The Marathon Navigator

Images and review by Bob

navigator.jpg (37753 bytes)


12 Hour GMT bezel. Quartz movement, hacking. Tritium gas-tube
luminescence. User serviceable battery. Composite case and acrylic
crystal. Nylon issue strap. Water resistant to 6 ATM. 42mm X 11mm x
20mm lug width.

This is the current (2000) incarnation of the Navigator's Wristwatch.  It follows a long line of so called Navigator's watches from Marathon.  The first thing that people notice is the composite/fiberglass case of this watch.  Many inquire why this is not steel like its predecessors.  Quite simply, today's composite materials are lighter, stronger and easier to mold than steel.  These watches were never designed to make a fashion statement.  They were designed for one purpose and one purpose only, and that is to provide a rugged and functional timepiece for military personnel.  One wearing is all it takes to understand the beauty of the space age superstructure of this watch.  It's light and after a moment or two, the wearer forgets it is even being worn.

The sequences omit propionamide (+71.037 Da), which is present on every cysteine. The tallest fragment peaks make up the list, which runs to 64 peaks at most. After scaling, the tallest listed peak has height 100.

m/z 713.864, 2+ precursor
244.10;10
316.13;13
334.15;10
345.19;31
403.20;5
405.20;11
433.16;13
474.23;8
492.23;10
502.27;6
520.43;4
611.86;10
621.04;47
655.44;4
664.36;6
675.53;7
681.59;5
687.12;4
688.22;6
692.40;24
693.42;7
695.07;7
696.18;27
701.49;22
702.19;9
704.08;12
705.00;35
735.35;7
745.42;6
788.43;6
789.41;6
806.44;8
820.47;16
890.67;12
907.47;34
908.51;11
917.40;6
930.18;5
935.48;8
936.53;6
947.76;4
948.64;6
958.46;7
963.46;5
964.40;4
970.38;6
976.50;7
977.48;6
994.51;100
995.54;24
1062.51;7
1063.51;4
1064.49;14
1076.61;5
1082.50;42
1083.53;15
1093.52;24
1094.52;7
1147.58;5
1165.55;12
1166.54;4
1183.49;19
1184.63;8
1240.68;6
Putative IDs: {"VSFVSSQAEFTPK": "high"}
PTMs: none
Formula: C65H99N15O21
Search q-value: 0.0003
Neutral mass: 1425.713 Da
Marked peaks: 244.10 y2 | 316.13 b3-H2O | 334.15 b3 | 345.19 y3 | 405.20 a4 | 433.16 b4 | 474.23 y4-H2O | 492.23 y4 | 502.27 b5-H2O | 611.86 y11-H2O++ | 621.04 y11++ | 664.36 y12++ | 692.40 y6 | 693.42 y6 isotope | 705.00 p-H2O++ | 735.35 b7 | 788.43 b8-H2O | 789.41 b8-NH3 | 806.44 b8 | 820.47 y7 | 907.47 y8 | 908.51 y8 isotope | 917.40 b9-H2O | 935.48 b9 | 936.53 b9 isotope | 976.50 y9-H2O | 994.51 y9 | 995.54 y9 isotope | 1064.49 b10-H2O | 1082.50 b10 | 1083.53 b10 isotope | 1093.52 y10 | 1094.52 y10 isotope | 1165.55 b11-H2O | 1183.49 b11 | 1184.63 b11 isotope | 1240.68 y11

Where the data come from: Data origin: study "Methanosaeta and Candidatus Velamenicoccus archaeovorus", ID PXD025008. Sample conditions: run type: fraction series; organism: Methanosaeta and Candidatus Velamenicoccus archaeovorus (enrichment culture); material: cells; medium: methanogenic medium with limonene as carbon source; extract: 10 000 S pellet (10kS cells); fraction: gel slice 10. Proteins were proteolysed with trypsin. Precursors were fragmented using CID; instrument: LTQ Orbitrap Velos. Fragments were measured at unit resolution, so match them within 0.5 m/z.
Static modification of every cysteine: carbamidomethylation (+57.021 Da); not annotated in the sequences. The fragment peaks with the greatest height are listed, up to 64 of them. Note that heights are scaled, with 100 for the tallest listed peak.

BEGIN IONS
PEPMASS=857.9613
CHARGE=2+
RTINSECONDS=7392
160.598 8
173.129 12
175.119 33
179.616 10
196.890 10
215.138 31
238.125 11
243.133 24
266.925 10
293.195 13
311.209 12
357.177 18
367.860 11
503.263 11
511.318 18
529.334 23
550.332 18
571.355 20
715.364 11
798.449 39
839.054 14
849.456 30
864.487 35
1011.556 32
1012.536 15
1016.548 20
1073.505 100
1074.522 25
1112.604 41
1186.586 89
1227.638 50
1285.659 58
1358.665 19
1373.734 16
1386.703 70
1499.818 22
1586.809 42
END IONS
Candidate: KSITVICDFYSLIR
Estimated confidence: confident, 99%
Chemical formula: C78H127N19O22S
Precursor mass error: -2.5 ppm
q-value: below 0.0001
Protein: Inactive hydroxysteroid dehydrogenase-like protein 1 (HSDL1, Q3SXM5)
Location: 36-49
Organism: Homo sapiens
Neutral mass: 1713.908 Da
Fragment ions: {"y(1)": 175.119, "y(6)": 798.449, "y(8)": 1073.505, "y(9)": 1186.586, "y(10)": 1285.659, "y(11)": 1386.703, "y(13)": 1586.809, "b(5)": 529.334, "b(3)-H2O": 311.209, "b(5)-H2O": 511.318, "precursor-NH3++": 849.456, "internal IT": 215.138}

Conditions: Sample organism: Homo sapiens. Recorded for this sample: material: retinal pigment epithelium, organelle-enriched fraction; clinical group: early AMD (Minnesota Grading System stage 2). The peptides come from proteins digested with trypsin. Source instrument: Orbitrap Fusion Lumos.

Despite it's no nonsense and strict utilitarian approach to design, the watch still looks elegant because of an all black construction.  As a milwatch collector, I find it quite striking in its own way.

Many will decry its quartz movement.  Once again, this watch was never built for the civilian consumer.  This is a watch that was built for a service life of 5 to 10 years, after which time the watch could be tossed and replaced.  Not every one is going to put the rigorous demand on this watch that it was designed for.  Quite conceivably, it could last a lifetime with a modicum of nurturing and care.  I have seen mint examples of Vietnam era disposable watches that were never supposed to last past a soldier's tour of duty.  Yet, there they are, and running quite well I might add.

As consumer quartz watches ala CBP Casios and Timex become cheaper and more rugged, I would fully expect the military to cease production of watches to military specification.  Meanwhile this watch still has a place on the Government Qualified Products List and serves as possibly one of the last examples of a purely military grade watch.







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